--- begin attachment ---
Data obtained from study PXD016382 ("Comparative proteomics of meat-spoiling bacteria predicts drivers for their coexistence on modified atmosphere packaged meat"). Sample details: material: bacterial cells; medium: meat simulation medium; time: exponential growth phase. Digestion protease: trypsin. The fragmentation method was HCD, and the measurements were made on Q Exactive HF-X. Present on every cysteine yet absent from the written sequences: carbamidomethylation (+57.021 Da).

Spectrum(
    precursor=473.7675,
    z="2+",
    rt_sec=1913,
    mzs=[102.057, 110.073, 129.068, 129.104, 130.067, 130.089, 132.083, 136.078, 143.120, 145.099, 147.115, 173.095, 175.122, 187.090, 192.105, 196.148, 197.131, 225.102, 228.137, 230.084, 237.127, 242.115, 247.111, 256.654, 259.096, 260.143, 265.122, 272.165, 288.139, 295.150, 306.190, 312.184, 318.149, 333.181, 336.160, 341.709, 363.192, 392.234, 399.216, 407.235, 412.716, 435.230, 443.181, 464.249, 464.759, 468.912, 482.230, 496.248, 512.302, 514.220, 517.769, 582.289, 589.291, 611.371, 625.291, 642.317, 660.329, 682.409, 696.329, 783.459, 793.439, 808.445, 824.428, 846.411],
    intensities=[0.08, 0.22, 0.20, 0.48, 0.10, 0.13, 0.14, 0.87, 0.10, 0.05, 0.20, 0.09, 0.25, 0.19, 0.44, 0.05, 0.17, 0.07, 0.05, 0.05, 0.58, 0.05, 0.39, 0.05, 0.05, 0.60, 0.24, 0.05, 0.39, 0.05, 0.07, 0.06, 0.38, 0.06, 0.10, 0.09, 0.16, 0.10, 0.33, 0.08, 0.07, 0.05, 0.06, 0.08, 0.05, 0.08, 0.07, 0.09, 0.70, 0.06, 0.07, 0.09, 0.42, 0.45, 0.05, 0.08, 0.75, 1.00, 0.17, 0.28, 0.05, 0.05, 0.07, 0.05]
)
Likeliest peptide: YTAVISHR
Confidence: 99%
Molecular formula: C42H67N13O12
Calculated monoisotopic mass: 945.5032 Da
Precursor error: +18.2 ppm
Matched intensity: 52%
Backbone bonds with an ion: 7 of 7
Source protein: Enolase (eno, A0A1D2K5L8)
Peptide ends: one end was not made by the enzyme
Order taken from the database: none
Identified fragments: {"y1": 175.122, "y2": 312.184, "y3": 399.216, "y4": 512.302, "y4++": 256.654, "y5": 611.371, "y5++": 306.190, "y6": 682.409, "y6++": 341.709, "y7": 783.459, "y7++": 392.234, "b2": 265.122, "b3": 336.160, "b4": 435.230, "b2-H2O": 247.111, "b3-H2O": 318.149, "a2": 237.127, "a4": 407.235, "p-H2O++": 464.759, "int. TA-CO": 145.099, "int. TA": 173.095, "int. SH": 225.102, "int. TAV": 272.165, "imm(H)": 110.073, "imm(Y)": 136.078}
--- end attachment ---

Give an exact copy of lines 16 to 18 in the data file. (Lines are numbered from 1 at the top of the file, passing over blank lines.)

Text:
Source protein: Enolase (eno, A0A1D2K5L8)
Peptide ends: one end was not made by the enzyme
Order taken from the database: none